At this time the American newsmagazine Time noted all the excitement in Sweden by commenting, ..." a picture released by the Swedish Army last week finally convinced all the papers (except the Communists ) that the rockets were real, and that a foreign power was using Sweden as a testing ground. Blustered Stockholm's Social Democratic Morgantidigen: 'Intrusiveness must not be allowed to continue.'" ( See the photos at the top of this article.)

As of August 12, Swedish military authorities began a new and intensive investigation of the ghost rockets under very tight security because to them, the missiles were taken "most seriously." 

They stated that the shower of rockets seen the previous evening had covered the whole of central and southern Sweden. One rocket has swooped very low over Stockholm and had reportedly blown up in the air over the city's northern suburbs. One excited paper stating that the thing, which had just missed Stockholm, has made a straight shot across the sky only some six hundred feet up and was propelled by a bright exhaust which they described as a "sparkling tail of blue fire."

During the flood of sightings on the night of the 11th, another Swedish military officer reported seeing one of the strange ghost rockets. He said it looked to be about 65 feet long and looked like a cigar. He also claimed that the thing had white sides and a green front projecting part. The flying cigar was moving very low and very fast, he stated.

A special dispatch to the New York Times with a dateline of Stockholm on August 12, announced that American Intelligence officials were now on the scene in Sweden. 

Stated the Times," Two United States experts on aerial warfare General James Doolittle and David Sarnoff, arrived in Stockholm today, apparently independent of each other. The official explanation is that General Doolittle, who is now vice-president of the Shell Oil Company, is inspecting Shell branch offices in Europe and selling oil and gasoline, while General Sarnoff , who is president of the Radio Corporation of America and a former member of General Dwight D. Eisenhower's London staff is studying the market for radio equipment.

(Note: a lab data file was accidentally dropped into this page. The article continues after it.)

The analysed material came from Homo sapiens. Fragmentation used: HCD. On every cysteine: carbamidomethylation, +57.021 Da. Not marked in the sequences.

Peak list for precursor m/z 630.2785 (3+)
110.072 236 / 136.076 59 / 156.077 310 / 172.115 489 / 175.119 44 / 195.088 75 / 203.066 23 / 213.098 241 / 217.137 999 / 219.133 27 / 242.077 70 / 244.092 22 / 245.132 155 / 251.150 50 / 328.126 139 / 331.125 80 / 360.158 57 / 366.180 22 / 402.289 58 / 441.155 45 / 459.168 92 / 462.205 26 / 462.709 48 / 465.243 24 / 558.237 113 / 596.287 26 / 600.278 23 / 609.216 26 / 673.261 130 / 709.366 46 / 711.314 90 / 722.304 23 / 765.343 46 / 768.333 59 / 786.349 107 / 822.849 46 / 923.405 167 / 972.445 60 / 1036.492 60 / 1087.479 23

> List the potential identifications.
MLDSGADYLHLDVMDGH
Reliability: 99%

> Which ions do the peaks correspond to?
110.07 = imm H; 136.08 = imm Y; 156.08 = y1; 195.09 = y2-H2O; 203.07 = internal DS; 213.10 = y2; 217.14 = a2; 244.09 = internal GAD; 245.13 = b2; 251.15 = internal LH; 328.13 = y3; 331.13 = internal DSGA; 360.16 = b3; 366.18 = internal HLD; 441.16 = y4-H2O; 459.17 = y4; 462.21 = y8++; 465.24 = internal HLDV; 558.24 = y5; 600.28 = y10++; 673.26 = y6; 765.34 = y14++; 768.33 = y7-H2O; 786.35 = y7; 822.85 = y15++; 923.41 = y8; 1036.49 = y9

"The two men arrive here as reports on "phantom bombs" are more numerous than ever. The Chief of the Swedish Defense Staff, Colonel C. R. S. Kempt, said tonight he was extremely interested in asking two generals' advice and, if possible, would place all available reports before them."

Toward the end of August, a strange object was seen streaking through the heavens near Waterford, Ireland. And on the night of September 1, four mysterious rockets were sighted over Greece. One rocket passed over Salonika at 5,000 feet and fell into the sea, Asked the direction from where the rocket came from, a witness replied, "It certainly did not come from the Mediterranean." Other rockets passed over Mounts Belles and  Pailken, in Macedonia near the Greek, Yugoslav, and Bulgarian border, and over the town of Katharini, near Larissa.

From September 22nd through the 24th, the rockets, or whatever they were, appeared in the sky all over Italy. The cities of Rome, Turin, Bologna, Vercelli, Modena, Imola, Florence, Naples, and Bari reported sightings.

One rocket, seen flying over Florence, was distinctly seen changing direction in the air. As a result of the above-mentioned sightings, the Italian government ordered an investigation. 

Fed up with the large number of rocket reports coming in from all over Sweden, the Swedish defense staff issued a report on October 10 saying that they reached the conclusion that most of the rocket-like objects Sweden during the past months were ordinary celestial phenomena. They also emphasized that there was no evidence showing them to be V-bombs or any other type of man-made projectiles. Thus, the matter was settled and the more than 1,000 sightings over Sweden, as well as the others from all over Europe, were just a bad case of post-"War Nerves."

But the stage was set for the advent of the "flying saucers" only a few months away during the year 1947...

The photo taken on July 9, 1946, probably over Guldsmedshyttan, at Lake Rasvalen in Sweden.